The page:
"Pupils should instead be allowed to use whichever programmes they want to."
I speak from experience as, this year, I took the bold move of removing ICT as a subject in my school and replacing it entirely with Computer Science, so I have already undertaken this transition.
It is important to remember that ICT underpins Computer Science and therefore its use in the subject needs to be fully realised. Having said this, it doesn’t mean that every lesson should involve a pupil creating a PowerPoint which so many poor ICT lessons have comprised of in the past.
An engaging Computer Science lesson should allow pupils to make informed choices for themselves as to how they would like to present a piece of work. Rather than exclusively using Microsoft or Google products, pupils should instead be allowed to use whichever programmes they want to - as long as they can justify why they’re using a particular software package. This simple element of choice will empower them to think proactively about the decisions they are making, thinking about which products best support their needs and help them to express themselves.
A lot of the content within Computer Science can be quite ‘dry’, making it difficult for pupils to connect and engage fully with what they are learning. I believe that one of the best ways to bring the subject to life is by giving pupils a kinaesthetic learning experience.
There are several ways teachers can integrate kinaesthetic learning into Computer Science - the entire back wall of my classroom is covered with different pieces of technology which my pupils have taken apart. After all, if you’re teaching pupils how Internet transmissions work, why not get a router and take it apart and see what’s inside it? Straightaway through this approach pupils’ interests are piqued - they’re doing something they wouldn’t normally do at home and engaging fully with what they are learning.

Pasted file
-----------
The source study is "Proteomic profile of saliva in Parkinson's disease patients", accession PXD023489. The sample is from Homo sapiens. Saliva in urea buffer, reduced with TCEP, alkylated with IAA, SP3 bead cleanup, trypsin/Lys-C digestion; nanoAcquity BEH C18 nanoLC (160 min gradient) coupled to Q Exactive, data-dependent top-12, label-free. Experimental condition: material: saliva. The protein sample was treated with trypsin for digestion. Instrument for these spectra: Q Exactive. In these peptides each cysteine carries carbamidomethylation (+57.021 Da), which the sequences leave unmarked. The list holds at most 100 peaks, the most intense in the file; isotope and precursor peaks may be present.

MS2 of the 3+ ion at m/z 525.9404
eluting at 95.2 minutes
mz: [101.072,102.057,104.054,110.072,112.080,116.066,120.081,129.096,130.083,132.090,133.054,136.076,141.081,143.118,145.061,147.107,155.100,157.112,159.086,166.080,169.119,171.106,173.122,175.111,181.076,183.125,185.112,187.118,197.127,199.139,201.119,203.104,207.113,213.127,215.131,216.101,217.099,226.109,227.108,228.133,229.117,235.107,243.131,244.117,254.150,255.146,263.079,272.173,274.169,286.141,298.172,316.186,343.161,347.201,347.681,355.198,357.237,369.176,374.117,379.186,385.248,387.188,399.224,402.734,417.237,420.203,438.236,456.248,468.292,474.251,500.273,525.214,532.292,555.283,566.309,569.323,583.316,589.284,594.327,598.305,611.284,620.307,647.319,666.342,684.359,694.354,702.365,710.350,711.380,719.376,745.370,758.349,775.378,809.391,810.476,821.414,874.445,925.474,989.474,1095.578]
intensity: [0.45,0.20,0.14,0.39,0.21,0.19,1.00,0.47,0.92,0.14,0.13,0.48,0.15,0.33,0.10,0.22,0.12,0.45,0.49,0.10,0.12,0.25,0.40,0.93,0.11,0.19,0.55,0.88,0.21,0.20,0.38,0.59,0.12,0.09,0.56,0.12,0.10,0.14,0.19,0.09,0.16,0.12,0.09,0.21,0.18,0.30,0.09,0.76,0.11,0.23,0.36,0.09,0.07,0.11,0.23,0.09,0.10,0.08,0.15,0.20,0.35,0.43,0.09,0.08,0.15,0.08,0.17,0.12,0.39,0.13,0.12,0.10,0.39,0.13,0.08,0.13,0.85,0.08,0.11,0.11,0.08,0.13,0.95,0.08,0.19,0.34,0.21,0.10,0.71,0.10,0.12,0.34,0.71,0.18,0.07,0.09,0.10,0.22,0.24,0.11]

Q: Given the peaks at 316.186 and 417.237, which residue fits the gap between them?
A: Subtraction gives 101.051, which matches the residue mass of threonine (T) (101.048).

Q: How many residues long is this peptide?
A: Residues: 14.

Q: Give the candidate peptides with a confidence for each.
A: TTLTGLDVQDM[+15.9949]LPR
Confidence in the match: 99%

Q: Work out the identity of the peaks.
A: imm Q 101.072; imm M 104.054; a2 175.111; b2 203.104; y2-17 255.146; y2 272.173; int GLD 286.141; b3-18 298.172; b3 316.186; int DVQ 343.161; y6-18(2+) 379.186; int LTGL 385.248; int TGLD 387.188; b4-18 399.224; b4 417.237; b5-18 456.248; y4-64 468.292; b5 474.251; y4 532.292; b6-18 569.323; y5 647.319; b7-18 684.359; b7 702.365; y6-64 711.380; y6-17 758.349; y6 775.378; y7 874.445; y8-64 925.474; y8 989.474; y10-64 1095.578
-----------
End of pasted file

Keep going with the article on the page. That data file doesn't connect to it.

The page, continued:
Role-play activities are also really effective: when learning about the various buses that exist in a computer system, my pupils can undertake a role-play activity which involves the journey of getting on a bus and all of the various parts which are involved in this journey. This enables pupils to transfer this experience to the concept of how buses work in relation to the CPU.
Much can be gained through simple, hands-on methods like these. Pupils relate their newfound knowledge to a real-life process and do it with a smile - which is half the battle in any learning environment!
"The only time I stand at the front of the room is when we’re analysing a piece of code on the board."
One of the biggest problems I see with today’s teaching methods is the ‘teach from the front’ approach. When I teach programming, the only time I stand at the front of the room is when we’re analysing a piece of code on the board. Aside from that, my pupils learn how to code through following videos which are on my department’s YouTube channel - splitting their screens in half with the video playing on one half of the screens whilst they copy the instructions on the other side.
I can easily make my way around the room and, spending time with the pupils who need additional support. This teaching technique allows for each pupil to be at a different stage of their work - making progress at a rate which supports them.
Earlier on this year my Year 11 and 12 pupils participated in a Skype call with someone who worked for Microsoft in India. Sharing and exchanging ideas with someone came from a very different culture from their own helped to engage them in their learning. The employee from Microsoft reinforced lots of the points I had been making to them as to why Computer Science is such an important subject to study.
As educators we have a duty to try and get our pupils more engaged in Computer Science and the only way we’re going to do this is if we as teachers allow our pupils to explore the subject fully. We shouldn’t be afraid of our pupils knowing more than ourselves: we should have the expertise and knowhow to facilitate and maximise their learning in a stimulating environment, and open their eyes to the possibilities that lie in the future of the field. This is what ultimately makes Computer Science lessons something for pupils to enjoy – being able to look forward to and see the value their knowledge and skills hold for their future.
Do you teach Computer Science? Share your experiences below!